A new sculpture that represents diversity and inclusion will be erected at Fall River's Government Center this fall. The sculptor is Fall River native and Durfee graduate Barney Zeitz, a 70-year-old self-described "failed hippy." Why did he fail as a a hippy?

"I worked way too hard my whole life," Zeitz said.

The last art project Zeitz created took him four years. It is a moving piece at a church in Germany that was once a synagogue. He created glass windows to remember the "no longer Jewish population" in that town.

Fall River's newest sculpture is all about diversity, Zeitz said. Work on it began long before the racial tensions of last summer; he was approached about the project by former Fall River City Councilor, Steve Camara, three and a half years ago.

Courtesy of Barney Zeitz

"It is made up of nine figures that have a variety of looks," he said. "One clearly looks Indigenous, there's one figure that looks of African decent, one that looks of Asian decent." It is supposed to represent all people.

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There are four categories of people that are represented in the sculpture, and Zeitz believes that fully includes everyone that has ever come – or will come in the future – to Fall River and to the United States. Those four categories are Indigenous people, immigrants, the enslaved, and refugees.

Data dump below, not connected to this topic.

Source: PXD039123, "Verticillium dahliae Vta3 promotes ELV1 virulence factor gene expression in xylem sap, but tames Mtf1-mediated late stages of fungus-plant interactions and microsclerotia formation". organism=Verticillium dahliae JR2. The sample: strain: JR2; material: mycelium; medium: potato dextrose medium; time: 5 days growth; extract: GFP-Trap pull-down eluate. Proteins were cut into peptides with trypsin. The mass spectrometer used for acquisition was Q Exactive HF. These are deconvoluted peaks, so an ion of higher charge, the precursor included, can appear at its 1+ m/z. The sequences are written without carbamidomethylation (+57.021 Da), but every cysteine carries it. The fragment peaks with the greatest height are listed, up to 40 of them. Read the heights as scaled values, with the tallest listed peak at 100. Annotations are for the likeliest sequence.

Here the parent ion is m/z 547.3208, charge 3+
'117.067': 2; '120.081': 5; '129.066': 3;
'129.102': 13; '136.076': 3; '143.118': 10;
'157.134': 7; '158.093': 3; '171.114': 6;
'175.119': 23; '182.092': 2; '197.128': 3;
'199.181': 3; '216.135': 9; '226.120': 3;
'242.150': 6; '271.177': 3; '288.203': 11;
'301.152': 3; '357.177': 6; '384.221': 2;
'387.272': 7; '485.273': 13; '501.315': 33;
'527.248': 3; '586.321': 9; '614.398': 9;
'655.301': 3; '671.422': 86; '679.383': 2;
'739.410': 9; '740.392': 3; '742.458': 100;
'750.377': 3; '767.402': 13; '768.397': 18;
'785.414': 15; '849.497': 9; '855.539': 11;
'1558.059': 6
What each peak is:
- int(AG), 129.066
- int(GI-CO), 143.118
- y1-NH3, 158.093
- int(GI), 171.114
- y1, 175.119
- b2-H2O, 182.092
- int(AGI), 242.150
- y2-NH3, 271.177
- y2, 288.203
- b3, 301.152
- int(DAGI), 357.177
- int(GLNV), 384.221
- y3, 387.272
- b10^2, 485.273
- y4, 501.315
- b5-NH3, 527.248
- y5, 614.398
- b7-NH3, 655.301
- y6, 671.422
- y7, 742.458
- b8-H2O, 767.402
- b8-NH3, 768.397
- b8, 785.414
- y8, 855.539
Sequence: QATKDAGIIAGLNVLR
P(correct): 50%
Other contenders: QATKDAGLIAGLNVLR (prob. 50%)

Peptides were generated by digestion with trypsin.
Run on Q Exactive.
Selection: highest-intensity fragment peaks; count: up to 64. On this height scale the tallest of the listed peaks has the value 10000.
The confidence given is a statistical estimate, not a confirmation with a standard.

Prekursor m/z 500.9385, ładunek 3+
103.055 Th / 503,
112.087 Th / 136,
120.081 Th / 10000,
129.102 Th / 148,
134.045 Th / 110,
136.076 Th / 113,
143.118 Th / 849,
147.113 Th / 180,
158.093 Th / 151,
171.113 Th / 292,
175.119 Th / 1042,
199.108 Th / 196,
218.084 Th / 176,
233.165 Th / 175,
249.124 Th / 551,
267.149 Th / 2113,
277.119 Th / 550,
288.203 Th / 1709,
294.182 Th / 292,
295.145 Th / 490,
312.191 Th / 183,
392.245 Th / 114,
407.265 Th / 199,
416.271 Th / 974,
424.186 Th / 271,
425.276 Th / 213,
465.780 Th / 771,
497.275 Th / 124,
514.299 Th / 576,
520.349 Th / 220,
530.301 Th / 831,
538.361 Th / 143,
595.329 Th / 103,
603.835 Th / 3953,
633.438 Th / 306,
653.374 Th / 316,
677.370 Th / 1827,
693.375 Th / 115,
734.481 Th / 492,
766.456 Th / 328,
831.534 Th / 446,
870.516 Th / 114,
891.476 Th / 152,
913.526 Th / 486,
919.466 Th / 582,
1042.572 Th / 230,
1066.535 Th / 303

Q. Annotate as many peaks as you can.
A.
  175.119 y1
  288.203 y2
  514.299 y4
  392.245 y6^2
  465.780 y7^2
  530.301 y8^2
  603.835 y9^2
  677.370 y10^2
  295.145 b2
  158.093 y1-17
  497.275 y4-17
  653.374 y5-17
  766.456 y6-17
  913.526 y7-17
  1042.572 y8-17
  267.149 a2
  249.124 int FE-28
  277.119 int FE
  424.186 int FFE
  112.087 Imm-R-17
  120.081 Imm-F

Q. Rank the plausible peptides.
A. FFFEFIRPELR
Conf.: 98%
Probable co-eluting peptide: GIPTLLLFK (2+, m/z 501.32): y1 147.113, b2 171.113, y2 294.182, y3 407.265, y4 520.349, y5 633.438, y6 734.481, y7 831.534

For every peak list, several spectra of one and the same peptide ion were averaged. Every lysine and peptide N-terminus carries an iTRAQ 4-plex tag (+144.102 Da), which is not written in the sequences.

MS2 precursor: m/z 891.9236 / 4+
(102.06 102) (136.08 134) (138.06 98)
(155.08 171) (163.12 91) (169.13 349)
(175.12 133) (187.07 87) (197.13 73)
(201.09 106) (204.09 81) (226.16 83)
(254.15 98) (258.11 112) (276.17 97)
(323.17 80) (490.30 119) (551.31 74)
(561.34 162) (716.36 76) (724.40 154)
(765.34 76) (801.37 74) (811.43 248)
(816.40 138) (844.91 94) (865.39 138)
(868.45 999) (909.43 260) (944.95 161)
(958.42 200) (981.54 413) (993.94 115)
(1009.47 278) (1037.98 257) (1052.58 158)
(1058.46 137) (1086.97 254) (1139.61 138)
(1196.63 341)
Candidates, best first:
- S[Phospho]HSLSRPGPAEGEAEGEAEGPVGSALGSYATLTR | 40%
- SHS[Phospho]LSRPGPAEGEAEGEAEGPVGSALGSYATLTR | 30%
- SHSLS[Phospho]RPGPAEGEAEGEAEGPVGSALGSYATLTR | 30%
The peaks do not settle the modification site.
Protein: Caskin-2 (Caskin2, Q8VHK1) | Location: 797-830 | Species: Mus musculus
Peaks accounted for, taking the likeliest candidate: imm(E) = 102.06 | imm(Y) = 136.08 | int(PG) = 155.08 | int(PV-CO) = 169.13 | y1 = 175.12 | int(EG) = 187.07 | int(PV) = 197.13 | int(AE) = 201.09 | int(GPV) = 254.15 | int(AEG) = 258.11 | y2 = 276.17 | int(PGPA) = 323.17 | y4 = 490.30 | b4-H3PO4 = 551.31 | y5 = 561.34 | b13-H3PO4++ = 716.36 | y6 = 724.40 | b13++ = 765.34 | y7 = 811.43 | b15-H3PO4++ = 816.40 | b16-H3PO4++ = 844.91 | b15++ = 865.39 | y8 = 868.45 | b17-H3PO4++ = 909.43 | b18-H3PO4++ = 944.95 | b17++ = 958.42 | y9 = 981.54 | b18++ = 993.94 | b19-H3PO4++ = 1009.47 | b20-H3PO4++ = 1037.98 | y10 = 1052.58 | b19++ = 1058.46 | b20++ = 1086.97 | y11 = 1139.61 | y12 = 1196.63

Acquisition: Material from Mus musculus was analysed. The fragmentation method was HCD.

The sculpture will list a "thank you" to the hundreds of people who have donated.

"I want it to be owned by the people," Zeitz said. It will also feature this quote:

Through the enduring memory of our ancestors, indigenous people, then immigrants, the enslaved, and refugees.  May we, their descendants, together with newcomers, help build a more just and peaceful community. — Barney Zeitz

While we credit Zeitz with the quote above, he would be the first to say that the quote was crafted by a number of people. Zeitz said he remembers a woman who was very involved with the Wampanoag group that took offense to the wording of the original quote. The first line of Zeitz's quote originally read, "To the enduring memory of our ancestors who have enriched this land." Zeitz said the Wampanoag woman disagreed with him, saying that those ancestors did not enrich this land, they ruined it.

The placement of the sculpture will intentionally emerge out of the cornerstone of the building. The figures will be shown coming out of the wall, and will be looking into the future.

Zeitz is hoping the sculpture will be finished and dedicated by September, but said we will definitely be able to see at Fall River Government Center by November.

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